Volunteers Brush Up on International Laws

Before packing your bags, there are some international laws you should know about that are aimed at protecting you while abroad.

Monday, a group of future Red Cross volunteers met at Florida A&M University. The purpose was to get educated on the Geneva Conventions of 1949, a collection of treaties signed by almost every nation the world which gives volunteers the authority to save lives.

Ann Daane, an instructor at the American Red Cross, says, "They are the basis or our organization, and for people who work with the organization, it's the best foundation they could have."

Among those protected by the four conventions are those wounded and sick in combat, prisoners of war and civilians. Red Cross officials say the goal of these legal workshops is to remind volunteers and staff members that under the treaties that they're protected as long as they do not carry firearms and remember to remain neutral at all times.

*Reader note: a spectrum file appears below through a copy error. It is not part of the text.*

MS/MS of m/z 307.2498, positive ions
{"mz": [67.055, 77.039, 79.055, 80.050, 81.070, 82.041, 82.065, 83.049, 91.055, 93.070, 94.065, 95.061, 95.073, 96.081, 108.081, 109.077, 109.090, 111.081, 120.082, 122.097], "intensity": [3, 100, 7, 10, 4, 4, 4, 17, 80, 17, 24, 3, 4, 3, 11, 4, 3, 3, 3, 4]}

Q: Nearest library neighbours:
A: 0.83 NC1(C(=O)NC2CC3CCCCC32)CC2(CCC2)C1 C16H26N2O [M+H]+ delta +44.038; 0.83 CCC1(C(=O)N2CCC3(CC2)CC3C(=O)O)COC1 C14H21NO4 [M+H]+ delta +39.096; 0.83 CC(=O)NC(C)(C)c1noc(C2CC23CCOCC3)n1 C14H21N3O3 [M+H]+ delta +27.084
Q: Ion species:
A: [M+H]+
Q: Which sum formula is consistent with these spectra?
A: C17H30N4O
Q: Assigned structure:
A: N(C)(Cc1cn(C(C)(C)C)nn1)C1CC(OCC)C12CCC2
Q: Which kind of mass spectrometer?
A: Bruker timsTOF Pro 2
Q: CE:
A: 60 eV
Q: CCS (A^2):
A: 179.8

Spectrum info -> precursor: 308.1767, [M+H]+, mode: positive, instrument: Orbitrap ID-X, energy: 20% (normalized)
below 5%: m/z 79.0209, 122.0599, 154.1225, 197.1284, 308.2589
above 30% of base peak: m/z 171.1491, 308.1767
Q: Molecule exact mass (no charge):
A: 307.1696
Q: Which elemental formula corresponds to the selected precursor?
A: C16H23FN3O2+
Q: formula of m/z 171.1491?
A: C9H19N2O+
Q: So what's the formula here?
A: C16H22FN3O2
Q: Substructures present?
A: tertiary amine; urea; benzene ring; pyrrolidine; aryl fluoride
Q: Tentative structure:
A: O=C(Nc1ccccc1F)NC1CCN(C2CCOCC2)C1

Ann says, "If your leg has been shot off, it doesn't matter what uniform was on the leg; you're still hurting."

Karen Ajgan, the executive director of the Capital Area Red Cross, says, "I think people want to be better world wide citizens, and that begins with understanding, knowing what the Geneva conventions are and what's happening around the globe.

Officials say the protection given by the conventions has saved millions of lives. It's believed that when the international law is understood and honored, humanity triumphs over hostility.

Those interested in volunteering with the Red Cross can call the Capital Area Chapter at 850-878-6080.